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Protect Against Heat Illness

August 2 2005
Safety and Health

The heat wave that has blistered the United States over the past two weeks reminds us to remind you to take necessary precautions.

Of course, construction is outdoor work, generally with demanding production goals. Even on the hottest days, the work must go on. Nevertheless, when high temperature combines with high humidity, a dangerous, potentially lethal situation takes shape. Laborers and employers alike should consider possible precautions.

In some situations, it may be possible to schedule more strenuous work early in the day or ensure more frequent breaks to minimize the hazard. Most importantly, everyone on the worksite must have access to an adequate and steady supply of water.

Our bodies cool themselves through perspiration. Heat is removed from the body as liquids move to the surface of the skin; evaporation removes the perspiration so that more liquid can escape. When the humidity is high, evaporation is more difficult, and the cooling process slows. The danger of heat exhaustion and heat stroke increases.

The key to successful body cooling is the steady infusion of water. If you body runs out, it has no way to keep cooling.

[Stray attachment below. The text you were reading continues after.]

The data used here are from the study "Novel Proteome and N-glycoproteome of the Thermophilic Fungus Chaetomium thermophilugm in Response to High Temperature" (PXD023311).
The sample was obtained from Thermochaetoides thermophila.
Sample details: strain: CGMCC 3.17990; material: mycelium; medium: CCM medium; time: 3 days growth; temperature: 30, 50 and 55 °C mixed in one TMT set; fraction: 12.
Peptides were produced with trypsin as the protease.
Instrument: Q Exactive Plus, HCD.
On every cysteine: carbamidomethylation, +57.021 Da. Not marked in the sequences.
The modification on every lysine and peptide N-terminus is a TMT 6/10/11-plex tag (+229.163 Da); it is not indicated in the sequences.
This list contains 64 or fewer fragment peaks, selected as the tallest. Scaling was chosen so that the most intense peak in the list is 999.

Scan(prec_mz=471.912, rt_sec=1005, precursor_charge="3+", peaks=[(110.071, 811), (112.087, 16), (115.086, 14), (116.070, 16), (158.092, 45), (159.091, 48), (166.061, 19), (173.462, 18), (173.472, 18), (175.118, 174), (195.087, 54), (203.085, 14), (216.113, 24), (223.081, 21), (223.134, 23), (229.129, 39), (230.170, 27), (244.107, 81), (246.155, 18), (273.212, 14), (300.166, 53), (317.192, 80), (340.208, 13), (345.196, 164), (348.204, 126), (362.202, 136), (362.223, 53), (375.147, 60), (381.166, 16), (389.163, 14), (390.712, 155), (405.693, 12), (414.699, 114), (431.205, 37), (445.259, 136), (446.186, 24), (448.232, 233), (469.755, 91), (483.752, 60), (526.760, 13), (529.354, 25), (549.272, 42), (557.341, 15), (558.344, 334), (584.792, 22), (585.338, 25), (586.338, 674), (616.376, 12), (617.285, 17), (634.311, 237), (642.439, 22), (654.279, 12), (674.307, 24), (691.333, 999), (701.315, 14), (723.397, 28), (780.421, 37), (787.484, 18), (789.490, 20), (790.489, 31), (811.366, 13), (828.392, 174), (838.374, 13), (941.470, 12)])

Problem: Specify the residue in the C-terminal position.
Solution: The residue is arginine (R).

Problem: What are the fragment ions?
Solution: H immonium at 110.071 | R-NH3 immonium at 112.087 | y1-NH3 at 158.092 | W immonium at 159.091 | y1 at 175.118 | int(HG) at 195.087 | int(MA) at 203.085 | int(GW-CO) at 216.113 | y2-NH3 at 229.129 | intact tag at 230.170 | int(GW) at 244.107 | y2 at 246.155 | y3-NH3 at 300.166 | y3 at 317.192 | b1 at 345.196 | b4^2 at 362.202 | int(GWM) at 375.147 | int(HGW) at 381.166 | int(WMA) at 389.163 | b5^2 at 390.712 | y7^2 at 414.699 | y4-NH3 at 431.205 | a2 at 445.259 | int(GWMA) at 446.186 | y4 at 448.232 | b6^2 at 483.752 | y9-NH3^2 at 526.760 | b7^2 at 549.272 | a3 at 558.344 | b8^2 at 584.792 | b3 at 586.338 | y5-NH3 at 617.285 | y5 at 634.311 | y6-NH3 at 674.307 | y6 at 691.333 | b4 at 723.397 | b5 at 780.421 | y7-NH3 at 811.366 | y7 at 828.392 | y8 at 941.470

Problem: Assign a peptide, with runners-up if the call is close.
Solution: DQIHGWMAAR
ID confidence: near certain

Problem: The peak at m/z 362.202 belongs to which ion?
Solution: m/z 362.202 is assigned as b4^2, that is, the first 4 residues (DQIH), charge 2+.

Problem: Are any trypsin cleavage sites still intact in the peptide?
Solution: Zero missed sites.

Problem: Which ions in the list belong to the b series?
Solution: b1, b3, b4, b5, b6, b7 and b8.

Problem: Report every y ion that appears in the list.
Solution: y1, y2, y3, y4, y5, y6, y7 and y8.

The first stage of danger is heat exhaustion. The characteristics are heavy sweating; slightly elevated body temperature; pale, clammy skin; headache, nausea or vomiting; and unusual weakness, dizziness or fainting.

The remedy is to get out of the sun and cool down. A victim should lie down and loosen clothing for ventilation; drink sips of cool water; sponge the forehead and body with cool water; check body temperature and seek medical help if it is over 102 degrees. If conditions persist beyond an hour, medical help should be sought regardless of body temperature. If untreated, heat exhaustion can turn rapidly to heat stroke.

Protect Yourself

  • Drink water every half hour, even if you don’t feel thirsty.
  • Wear light-colored, cotton clothing.
  • Know if your prescription medications reduce your tolerance for heat or sunlight.
  • Avoid sudden changes in temperature (for instance, air out a hot car before entering).
  • Be extra careful for the first two weeks if you move to a hotter region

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